From the comfort of my desk in DC, it's always been easy to think of NOM's anti-gay efforts as somehow being outside of my own life. I don't wake up each morning worrying about NOM denying me the ability to build my own family or raise my own kids. I'm legally allowed to marry and adopt children with a same-sex partner if and when I choose to do so. NOM's talking points were offensive and extreme, but I'd grown accustomed to treating them the same way I treated every argument as a debater in college - assess its merits, find its flaws, and debunk misinformation.
But watching the talking points being made in front of and about you is a different thing. Maza writes about hearing the joke "Two gay guys walk into a mosque... they were never heard from again!" and watching the attendees around him nod to themselves and whisper "Fascinating!" during Douglas Allen's talk. He asked himself "I'd heard this kind of anti-gay rhetoric hundreds of times before... So why was I getting so upset?" Trying to reconcile his feelings of being personally targeted with his knowledge that they're a deeply flawed organization whose power is dwindling, Maza concludes "In the public eye, NOM depicts itself as fair-minded and moderate pro-marriage group. In reality, it's the kind of organization that seeks to train college students to justify anti-gay bigotry by relying on stereotypes, pseudoscience, and a sizable dose of right-wing religious extremism."
As some other reporters have already noted, it will be really interesting to see if and how NOM responds to Maza's report. It will also be interesting to see if, as marriage equality laws continue to barrel forward, NOM becomes pointless, or more obviously pointless than it is now. Because really, when news outlets (and Maza, for that matter) report on the hateful and inaccurate rhetoric being spouted at NOM's events what they're saying is that NOM is doing exactly what it's always done. But things are changing much faster than NOM can keep up with and the landscape for gay marriage and gay rights in general looks very different than it did even a year ago. And young people -- even those who are conservative, the very demographic NOM was trying to reach with this conference -- largely favor marriage equality. Virtually every sign and trend points towards rapidly increasing acceptance of gay families and mainstream support for our rights, even among Republicans (sort of). Even NOM's strategist Louis J. Marinelli saw the error in his hate-filled ways. Does NOM have any kind of plan about how to adapt its strategy to acknowledge the fact of the cultural shift around queer people and their families? This conference would imply that they don't -- which is a good thing.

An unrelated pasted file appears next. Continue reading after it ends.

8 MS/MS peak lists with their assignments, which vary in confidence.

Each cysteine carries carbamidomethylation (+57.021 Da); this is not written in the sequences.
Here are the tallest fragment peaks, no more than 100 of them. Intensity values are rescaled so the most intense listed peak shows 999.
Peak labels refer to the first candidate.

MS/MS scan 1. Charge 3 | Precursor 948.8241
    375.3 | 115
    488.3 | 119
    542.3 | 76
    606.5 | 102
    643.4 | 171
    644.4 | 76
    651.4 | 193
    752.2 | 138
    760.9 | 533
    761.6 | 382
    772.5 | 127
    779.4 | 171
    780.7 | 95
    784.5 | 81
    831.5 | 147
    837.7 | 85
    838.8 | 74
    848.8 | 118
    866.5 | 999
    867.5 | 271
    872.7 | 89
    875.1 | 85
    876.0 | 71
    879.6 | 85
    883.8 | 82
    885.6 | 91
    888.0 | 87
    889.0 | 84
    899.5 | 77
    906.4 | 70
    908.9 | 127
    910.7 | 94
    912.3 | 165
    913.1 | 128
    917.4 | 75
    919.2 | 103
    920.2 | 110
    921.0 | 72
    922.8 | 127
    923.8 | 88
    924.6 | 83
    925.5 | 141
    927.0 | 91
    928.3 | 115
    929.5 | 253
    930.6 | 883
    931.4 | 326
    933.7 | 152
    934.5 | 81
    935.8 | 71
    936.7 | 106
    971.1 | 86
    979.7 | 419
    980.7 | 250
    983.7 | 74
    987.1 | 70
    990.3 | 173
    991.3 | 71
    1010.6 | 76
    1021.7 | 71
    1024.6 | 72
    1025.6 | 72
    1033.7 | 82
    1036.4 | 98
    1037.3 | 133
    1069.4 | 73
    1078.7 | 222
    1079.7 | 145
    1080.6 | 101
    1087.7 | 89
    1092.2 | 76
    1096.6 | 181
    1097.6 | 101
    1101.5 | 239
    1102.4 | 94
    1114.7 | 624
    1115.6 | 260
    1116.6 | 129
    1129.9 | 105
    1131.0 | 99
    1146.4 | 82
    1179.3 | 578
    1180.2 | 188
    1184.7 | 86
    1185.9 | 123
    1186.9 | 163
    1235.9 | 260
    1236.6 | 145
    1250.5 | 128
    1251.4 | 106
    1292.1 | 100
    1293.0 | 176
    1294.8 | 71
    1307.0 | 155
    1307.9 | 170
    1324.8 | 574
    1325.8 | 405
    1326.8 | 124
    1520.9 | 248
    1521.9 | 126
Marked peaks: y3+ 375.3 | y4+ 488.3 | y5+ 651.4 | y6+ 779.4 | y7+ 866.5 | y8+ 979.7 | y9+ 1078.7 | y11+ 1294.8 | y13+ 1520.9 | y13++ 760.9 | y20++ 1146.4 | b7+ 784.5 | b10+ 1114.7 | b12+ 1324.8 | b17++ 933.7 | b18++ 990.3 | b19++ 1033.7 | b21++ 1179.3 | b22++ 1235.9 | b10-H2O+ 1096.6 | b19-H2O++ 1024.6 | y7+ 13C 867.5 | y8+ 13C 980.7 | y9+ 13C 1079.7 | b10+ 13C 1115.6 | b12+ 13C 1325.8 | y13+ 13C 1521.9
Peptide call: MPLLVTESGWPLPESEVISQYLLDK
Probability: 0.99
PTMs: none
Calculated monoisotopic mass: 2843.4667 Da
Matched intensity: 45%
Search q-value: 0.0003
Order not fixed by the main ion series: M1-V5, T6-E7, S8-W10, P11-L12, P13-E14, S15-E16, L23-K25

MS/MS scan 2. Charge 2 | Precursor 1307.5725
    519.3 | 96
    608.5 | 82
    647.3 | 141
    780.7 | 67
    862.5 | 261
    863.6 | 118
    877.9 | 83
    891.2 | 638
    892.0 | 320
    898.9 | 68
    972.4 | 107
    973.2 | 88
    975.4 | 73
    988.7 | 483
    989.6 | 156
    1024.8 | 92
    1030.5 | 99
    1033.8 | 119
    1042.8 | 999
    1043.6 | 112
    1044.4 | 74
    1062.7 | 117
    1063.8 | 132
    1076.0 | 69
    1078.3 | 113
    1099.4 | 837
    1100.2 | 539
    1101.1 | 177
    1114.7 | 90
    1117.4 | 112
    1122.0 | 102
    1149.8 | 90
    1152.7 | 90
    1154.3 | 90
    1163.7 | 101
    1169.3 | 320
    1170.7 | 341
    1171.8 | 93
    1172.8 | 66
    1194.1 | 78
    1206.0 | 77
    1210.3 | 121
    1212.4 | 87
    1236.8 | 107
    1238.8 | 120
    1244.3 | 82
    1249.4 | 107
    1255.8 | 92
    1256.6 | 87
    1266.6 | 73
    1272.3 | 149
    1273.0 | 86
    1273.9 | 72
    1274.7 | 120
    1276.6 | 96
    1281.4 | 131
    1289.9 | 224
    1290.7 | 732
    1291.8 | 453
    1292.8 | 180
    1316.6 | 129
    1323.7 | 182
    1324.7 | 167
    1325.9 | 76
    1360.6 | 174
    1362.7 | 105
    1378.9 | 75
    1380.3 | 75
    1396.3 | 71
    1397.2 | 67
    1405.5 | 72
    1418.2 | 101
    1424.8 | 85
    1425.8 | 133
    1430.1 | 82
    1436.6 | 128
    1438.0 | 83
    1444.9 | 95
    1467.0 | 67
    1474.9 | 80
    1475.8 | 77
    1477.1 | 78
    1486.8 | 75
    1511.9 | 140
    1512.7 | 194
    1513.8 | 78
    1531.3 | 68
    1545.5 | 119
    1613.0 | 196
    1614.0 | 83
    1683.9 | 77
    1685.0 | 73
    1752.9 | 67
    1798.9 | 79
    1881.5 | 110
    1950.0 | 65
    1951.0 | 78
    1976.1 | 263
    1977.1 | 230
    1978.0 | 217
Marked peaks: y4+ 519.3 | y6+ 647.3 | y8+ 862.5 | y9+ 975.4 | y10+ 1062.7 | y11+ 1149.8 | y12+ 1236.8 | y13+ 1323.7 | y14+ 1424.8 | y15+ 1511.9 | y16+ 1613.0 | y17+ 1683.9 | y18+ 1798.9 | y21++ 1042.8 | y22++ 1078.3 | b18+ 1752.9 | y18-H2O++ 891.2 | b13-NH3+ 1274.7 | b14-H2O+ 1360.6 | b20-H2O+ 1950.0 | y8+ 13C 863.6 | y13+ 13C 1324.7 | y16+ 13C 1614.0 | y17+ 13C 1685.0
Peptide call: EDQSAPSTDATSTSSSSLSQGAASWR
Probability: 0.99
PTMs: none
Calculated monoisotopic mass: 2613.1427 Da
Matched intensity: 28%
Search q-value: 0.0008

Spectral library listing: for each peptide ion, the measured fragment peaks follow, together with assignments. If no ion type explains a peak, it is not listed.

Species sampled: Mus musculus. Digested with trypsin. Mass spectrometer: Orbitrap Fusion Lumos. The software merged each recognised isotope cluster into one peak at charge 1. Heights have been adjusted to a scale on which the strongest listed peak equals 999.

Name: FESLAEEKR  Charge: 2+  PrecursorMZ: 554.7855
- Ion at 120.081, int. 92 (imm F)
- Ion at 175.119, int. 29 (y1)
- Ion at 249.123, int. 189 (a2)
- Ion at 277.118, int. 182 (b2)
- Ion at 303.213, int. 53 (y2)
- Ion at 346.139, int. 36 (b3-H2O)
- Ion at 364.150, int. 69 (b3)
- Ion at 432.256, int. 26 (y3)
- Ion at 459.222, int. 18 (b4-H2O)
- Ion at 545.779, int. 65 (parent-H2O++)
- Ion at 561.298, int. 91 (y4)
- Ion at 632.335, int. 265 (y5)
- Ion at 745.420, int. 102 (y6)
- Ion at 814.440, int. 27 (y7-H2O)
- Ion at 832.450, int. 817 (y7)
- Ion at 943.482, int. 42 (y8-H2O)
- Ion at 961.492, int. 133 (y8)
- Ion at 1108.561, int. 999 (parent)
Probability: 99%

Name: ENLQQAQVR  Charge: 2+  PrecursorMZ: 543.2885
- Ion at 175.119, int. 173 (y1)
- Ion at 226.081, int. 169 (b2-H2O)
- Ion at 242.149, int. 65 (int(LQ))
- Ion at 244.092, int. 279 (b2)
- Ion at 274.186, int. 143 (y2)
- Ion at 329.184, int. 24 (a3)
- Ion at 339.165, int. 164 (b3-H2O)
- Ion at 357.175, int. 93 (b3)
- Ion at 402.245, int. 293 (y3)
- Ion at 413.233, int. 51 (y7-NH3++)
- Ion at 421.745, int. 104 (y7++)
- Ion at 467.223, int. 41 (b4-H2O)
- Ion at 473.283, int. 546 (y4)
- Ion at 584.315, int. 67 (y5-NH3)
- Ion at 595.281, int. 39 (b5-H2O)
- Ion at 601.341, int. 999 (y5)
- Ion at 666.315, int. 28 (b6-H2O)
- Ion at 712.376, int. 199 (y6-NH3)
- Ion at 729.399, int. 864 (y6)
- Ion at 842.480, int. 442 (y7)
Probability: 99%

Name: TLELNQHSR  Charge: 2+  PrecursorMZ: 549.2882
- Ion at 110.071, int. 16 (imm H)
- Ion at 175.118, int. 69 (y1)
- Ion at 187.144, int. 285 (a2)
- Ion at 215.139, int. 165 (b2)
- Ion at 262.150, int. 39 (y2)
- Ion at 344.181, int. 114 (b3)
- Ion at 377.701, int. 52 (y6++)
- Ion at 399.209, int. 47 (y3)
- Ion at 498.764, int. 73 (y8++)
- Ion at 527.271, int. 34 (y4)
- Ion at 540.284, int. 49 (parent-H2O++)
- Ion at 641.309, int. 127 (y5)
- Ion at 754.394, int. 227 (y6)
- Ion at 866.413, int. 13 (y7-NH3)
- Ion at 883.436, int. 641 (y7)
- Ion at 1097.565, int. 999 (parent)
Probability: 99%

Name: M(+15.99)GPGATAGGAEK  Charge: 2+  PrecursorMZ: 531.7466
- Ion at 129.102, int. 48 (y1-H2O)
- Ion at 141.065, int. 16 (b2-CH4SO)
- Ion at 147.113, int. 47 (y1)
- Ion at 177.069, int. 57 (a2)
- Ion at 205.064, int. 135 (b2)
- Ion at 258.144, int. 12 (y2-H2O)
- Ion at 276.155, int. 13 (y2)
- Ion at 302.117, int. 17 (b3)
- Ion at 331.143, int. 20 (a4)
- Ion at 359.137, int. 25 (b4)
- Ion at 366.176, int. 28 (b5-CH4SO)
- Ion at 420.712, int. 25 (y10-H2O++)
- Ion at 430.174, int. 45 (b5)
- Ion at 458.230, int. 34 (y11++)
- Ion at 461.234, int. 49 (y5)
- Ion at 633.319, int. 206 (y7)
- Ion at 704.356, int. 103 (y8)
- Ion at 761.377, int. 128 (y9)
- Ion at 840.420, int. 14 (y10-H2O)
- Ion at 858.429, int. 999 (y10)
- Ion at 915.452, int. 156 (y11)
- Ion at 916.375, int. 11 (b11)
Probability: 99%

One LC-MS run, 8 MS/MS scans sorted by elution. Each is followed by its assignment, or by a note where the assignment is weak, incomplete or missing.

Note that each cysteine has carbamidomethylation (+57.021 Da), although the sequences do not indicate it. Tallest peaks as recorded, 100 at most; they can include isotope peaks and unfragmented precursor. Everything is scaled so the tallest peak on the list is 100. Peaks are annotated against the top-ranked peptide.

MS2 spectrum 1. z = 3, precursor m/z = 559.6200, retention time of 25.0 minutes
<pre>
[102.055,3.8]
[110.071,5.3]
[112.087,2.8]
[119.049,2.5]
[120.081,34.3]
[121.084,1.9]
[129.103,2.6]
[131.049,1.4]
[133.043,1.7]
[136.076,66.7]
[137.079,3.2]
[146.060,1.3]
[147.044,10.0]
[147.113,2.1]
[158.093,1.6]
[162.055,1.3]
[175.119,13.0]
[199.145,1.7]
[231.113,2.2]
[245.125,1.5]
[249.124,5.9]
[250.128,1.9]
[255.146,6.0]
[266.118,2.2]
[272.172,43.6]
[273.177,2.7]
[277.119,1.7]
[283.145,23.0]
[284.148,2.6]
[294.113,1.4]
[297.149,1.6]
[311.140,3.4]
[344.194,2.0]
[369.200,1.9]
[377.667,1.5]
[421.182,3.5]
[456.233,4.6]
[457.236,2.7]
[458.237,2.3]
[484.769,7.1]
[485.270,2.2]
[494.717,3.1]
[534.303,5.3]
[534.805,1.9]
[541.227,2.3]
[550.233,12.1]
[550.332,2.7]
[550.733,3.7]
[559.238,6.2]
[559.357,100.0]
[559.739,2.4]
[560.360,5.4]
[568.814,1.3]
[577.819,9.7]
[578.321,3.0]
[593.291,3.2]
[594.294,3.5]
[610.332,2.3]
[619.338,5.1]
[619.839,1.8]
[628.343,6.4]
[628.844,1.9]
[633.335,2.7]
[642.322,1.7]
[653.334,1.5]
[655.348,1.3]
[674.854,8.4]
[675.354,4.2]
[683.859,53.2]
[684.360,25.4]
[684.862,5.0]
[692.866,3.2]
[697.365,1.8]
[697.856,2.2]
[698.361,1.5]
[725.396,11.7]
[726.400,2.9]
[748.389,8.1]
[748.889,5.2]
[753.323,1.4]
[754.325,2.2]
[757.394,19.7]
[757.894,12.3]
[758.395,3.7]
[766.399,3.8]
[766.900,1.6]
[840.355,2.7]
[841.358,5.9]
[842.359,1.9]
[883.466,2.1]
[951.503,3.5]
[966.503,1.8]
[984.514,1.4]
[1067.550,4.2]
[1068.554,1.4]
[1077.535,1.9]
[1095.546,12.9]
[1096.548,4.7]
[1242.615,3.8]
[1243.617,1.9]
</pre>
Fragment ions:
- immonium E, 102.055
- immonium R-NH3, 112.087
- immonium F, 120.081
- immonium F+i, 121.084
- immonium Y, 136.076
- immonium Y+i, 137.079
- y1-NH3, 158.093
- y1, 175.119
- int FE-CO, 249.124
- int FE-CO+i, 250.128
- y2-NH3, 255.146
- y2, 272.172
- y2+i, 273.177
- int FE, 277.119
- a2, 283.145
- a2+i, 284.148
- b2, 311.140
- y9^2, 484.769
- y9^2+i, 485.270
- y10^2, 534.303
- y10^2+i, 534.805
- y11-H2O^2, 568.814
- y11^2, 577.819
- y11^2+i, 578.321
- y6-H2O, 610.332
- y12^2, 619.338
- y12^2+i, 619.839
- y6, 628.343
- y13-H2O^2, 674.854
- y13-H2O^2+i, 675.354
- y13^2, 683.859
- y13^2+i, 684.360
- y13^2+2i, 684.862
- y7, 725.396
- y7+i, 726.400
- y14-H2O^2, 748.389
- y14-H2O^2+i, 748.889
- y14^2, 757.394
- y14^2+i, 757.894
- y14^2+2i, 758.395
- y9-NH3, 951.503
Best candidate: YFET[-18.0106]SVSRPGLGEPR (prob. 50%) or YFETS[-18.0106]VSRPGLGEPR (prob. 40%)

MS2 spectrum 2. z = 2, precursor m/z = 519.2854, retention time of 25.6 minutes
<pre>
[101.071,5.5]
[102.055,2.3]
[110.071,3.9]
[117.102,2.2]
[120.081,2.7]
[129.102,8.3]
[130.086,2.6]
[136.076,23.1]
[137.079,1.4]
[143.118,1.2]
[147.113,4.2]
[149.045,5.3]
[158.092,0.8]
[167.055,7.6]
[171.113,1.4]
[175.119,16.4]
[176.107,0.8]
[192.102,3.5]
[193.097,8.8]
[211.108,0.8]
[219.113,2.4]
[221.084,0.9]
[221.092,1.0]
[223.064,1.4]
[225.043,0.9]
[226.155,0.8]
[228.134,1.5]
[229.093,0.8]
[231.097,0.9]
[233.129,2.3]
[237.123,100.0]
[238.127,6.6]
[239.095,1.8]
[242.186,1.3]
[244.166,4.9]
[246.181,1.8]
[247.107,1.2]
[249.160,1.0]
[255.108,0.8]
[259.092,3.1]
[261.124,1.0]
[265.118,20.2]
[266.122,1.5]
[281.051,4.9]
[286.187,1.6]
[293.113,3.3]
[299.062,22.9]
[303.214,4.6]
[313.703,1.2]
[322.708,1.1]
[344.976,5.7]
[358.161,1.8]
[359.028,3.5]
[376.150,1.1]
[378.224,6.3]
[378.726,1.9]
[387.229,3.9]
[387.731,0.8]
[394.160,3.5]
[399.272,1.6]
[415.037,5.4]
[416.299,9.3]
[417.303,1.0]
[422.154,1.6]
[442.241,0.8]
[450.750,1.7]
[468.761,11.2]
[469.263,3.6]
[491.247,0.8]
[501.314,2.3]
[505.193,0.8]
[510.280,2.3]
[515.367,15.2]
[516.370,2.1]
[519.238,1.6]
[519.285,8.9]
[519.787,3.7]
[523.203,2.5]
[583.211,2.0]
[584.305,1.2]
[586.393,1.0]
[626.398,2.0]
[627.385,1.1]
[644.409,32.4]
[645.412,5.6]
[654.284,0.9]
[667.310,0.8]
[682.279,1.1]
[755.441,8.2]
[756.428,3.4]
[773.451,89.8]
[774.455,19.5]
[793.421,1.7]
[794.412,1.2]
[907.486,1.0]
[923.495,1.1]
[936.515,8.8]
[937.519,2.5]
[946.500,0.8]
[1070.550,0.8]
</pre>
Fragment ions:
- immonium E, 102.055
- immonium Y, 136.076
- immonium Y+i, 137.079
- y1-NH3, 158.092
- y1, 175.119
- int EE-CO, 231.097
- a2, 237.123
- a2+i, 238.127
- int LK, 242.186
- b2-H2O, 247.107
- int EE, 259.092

Will it continue to host four day conferences for youth if no one shows up? Will it continue to fight against gay marriage if there are no lawsuits to campaign against? What happens when the country finally grants marriage rights to all humans, regardless of sexuality? Maggie Gallagher, the "firebrand" who launched NOM, has since stepped down -- her perspective hasn't changed, but she is no longer leading the fight. Is this what will happen to all the leaders in the anti-gay movement? Only time will tell. I'm curious to see what their next move is -- Maza played an extremely brave and clever hand with his exposé and it seems as though it's just one more strike against an organization (and a set of views) that's heading for extinction. NOM's response -- or lack thereof -- to Maza's report may say more than anything they voiced out loud at their conference.